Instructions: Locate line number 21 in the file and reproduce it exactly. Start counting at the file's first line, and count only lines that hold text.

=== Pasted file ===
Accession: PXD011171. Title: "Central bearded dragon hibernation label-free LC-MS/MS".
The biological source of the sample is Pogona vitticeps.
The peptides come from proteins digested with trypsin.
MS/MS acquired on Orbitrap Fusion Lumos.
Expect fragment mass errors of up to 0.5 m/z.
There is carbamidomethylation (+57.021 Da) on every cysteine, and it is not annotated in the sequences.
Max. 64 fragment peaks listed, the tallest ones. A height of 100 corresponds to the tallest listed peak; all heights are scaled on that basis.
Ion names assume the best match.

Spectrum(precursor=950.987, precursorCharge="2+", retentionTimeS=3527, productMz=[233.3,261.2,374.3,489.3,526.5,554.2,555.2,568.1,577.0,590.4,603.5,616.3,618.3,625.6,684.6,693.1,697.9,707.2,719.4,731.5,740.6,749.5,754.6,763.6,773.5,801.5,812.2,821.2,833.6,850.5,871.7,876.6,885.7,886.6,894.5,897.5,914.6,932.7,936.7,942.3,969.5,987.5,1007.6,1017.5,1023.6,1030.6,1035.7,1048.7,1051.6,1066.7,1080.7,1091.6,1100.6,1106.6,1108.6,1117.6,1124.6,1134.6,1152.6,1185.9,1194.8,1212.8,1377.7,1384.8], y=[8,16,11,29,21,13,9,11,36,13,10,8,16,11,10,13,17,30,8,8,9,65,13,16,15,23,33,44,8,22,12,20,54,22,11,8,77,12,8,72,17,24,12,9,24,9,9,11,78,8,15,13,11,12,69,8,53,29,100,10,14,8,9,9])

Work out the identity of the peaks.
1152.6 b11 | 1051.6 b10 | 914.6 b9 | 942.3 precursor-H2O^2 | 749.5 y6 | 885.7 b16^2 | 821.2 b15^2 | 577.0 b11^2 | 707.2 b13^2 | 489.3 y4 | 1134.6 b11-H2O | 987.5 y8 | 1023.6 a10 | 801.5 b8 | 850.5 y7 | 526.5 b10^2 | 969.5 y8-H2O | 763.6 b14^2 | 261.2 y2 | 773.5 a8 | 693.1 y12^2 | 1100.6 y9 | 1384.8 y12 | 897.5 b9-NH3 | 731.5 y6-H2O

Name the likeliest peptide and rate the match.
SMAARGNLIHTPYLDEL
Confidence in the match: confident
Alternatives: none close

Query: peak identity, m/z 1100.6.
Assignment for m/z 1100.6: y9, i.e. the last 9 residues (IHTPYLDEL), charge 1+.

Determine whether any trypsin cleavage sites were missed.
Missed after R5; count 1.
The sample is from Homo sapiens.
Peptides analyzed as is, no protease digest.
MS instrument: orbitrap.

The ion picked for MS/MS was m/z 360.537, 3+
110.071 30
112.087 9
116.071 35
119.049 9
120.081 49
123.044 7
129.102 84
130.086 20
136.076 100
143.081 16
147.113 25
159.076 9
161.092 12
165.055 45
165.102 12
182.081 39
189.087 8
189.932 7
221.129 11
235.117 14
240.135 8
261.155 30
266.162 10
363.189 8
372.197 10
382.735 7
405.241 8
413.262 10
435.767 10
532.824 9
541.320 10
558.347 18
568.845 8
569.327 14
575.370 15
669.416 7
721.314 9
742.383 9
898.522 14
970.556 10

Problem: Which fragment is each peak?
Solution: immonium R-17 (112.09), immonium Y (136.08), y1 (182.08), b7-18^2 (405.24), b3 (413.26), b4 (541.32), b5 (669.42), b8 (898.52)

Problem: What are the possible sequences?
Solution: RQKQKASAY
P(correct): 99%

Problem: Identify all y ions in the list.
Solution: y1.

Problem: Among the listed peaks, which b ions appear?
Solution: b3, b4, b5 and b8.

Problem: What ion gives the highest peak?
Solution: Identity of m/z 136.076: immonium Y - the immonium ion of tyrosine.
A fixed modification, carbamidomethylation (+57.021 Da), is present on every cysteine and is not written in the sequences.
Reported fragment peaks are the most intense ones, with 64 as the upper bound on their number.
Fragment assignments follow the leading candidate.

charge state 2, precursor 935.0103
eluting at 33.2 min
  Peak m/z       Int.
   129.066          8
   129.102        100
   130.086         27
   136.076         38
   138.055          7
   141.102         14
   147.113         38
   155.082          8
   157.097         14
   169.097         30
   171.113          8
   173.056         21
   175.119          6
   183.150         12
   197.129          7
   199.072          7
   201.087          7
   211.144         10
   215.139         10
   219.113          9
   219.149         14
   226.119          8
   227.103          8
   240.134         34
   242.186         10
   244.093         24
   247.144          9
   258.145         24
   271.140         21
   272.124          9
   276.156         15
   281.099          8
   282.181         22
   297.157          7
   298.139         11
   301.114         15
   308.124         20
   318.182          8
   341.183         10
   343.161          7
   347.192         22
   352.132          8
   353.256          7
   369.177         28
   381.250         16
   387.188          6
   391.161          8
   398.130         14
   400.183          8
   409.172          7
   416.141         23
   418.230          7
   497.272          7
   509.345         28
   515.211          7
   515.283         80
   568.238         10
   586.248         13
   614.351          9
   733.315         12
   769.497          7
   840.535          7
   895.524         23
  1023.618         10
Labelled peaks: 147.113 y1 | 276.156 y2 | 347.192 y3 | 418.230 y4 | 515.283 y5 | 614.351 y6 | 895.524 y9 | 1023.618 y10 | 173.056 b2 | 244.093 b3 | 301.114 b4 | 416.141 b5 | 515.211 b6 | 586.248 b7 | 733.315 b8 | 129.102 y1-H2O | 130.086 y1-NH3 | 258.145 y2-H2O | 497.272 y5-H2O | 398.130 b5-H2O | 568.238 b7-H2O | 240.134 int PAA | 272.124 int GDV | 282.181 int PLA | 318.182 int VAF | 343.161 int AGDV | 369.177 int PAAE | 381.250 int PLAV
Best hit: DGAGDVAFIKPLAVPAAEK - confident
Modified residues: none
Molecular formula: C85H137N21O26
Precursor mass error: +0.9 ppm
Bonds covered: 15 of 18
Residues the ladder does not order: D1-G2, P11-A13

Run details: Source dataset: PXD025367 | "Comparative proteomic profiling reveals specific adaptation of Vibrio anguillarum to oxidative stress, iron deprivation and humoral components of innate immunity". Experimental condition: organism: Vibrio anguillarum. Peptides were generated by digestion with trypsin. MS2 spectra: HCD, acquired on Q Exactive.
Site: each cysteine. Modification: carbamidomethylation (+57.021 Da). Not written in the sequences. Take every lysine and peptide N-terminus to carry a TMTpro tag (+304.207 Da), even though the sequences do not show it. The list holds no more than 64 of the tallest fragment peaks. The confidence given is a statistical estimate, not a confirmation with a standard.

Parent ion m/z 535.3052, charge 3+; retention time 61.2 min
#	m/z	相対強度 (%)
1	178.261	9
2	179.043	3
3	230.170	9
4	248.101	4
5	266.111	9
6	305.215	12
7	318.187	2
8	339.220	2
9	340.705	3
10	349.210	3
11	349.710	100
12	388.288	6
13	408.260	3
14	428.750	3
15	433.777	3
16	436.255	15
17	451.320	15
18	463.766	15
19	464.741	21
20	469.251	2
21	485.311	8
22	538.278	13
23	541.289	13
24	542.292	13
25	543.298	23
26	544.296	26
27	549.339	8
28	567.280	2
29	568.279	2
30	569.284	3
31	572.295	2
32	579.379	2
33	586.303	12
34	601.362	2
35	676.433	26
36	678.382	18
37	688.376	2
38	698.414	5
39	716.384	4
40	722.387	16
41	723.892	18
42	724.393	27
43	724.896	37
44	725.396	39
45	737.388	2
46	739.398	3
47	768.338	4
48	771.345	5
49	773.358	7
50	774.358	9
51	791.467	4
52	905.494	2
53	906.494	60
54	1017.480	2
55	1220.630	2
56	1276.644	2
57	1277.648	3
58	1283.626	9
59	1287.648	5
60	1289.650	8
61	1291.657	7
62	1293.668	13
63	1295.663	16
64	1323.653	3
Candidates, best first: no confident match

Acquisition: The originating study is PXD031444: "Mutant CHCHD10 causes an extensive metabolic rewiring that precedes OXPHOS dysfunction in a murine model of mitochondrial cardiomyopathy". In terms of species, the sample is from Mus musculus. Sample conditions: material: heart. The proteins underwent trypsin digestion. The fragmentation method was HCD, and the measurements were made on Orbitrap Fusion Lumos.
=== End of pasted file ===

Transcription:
Peptides analyzed as is, no protease digest.